If you have the right kind of PDF software, you may be able to make the document smaller, searchable for words and phrases, and include bookmarks. For this, do not print and then scan the document. Print the file to a PDF driver which converts the file to PDF format or, if your software allows, save as a PDF file before e-filing.

Short pleading titles. When accessing a file, the judge will pull up a “document search result” screen to look for a specific pleading. This screen has four columns—file date, document type, comment, and case number. The clerk fills out this information when the document is filed, but has only a very limited number of characters available to describe the “document type.” The clerk generally gets that information from the pleading’s title. If that title is three or four lines long, the clerk must make a judgment call. So a paper entitled “Request for Leave to Appear by Phone, Objections to Evidence and Response to Motion for Summary Judgment,” may get listed as a “Request for Leave.” The judge preparing for the MSJ hearing may thus pass over this pleading. Use short titles to help out the clerks and consider separate pleadings for separate relief. If you must combine several requests in one document, put the most important first.

Submission of proposed orders. Local Rule 2.08 requires counsel seeking affirmative relief to tender a proposed order to the court at the commencement of any hearing. It’s a good idea for counsel opposing the relief to submit one as well. But, if orders are submitted to the clerk after the hearing, include a cover letter, whether e-filed or not, that requests the order be given to the judge. Otherwise, the order may sit in e-filed limbo without the judge knowing it is there.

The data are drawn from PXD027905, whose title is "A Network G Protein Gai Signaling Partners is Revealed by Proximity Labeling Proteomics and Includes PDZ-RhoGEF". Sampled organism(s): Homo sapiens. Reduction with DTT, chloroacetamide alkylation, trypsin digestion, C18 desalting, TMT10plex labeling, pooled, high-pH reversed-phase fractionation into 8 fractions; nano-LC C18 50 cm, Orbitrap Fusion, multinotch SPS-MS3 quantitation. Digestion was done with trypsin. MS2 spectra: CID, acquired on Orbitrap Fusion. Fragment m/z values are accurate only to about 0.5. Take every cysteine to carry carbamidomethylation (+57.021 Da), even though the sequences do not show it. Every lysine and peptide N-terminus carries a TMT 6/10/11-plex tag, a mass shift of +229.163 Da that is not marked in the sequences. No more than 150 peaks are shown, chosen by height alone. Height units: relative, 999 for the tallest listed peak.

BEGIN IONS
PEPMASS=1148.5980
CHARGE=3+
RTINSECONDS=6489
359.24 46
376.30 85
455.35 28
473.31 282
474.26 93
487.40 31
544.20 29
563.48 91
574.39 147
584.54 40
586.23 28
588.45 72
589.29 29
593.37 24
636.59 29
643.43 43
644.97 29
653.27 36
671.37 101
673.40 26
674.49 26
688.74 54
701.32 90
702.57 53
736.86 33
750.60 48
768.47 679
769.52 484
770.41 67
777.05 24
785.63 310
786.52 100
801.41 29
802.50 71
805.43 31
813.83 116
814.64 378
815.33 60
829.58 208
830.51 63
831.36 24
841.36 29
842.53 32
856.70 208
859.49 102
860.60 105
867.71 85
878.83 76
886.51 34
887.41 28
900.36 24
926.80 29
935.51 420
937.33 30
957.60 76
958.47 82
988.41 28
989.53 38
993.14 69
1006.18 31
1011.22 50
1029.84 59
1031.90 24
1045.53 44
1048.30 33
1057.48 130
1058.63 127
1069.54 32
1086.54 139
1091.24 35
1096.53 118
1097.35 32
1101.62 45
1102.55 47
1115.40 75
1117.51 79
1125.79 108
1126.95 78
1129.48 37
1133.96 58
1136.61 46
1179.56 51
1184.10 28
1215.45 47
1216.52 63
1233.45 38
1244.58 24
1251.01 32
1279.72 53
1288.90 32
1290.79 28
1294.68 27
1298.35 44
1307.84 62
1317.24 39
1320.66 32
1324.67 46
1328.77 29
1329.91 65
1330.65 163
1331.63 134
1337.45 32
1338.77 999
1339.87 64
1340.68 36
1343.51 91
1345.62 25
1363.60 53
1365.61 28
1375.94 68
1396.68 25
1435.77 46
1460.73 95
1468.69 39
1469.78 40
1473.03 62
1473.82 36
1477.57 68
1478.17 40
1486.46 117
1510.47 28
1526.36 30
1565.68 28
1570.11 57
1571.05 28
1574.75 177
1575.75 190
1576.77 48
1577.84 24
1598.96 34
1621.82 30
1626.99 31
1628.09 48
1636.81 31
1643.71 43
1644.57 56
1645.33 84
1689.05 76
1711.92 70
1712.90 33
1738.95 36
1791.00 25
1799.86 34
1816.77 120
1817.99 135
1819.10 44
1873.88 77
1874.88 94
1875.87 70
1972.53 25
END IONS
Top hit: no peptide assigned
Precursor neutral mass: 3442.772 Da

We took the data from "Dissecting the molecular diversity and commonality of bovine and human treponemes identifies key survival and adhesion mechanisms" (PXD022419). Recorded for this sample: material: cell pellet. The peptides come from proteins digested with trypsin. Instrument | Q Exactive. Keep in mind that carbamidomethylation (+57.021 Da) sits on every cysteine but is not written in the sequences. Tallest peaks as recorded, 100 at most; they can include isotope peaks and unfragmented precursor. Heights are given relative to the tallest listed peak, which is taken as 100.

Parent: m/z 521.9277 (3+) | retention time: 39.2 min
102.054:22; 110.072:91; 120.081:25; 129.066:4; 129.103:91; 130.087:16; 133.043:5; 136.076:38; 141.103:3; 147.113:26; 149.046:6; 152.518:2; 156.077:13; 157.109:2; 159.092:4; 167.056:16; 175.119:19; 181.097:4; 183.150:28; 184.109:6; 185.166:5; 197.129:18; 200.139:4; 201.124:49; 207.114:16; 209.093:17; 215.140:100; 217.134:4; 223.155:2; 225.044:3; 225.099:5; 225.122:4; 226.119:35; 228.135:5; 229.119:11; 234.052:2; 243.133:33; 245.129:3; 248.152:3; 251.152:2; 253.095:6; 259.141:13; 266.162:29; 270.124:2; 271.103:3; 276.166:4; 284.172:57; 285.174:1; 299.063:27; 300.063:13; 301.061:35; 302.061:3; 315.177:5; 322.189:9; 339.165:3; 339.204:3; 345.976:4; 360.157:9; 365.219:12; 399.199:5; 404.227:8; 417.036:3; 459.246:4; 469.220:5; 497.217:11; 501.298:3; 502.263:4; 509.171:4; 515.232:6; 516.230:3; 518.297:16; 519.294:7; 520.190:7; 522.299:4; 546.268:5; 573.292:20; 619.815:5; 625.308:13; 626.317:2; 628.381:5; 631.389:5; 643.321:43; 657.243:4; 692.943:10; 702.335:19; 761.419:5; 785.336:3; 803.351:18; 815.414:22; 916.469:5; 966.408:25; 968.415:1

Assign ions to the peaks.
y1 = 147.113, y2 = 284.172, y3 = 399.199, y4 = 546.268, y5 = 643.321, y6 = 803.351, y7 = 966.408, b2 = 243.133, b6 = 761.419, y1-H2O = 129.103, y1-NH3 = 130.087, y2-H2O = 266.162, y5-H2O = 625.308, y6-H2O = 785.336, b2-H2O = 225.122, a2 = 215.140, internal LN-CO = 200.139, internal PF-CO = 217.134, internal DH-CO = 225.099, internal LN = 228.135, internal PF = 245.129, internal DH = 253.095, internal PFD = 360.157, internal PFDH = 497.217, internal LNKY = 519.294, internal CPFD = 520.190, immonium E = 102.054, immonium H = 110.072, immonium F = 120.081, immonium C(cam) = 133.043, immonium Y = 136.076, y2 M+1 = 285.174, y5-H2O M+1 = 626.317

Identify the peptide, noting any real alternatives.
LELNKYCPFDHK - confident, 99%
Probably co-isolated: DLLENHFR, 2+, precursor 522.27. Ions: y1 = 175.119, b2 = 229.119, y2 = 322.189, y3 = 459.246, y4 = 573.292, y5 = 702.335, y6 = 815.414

Looking forward. The constables will no longer serve civil papers as of November 1, 2011. So, unless one uses a private process server,civil process will be sent electronically to the Sheriff instead of printing it out and having them come over. Because the Sheriff will now have Odyssey, attorneys will be able to track process through the Odyssey Service Tab. eNotice should be implemented the first quarter of next year, allowing attorneys to get an email notice when the clerk enters an event into Odyssey. 

Final thoughts. Some judges and lawyers are more supportive of paperless files than others, but the fact of the matter is we're not going back to the old system. We need to work out the bugs. If something isn’t working right, there’s nothing wrong with contacting the district or county clerk directly.

Judge Jim Jordan presides over the 160th District Court. Judge Marty Lowy, Judge Mark Greenberg, Judge Teresa Guerra-Snelson and District Clerk Gary Fitzsimmons assistedwith this article.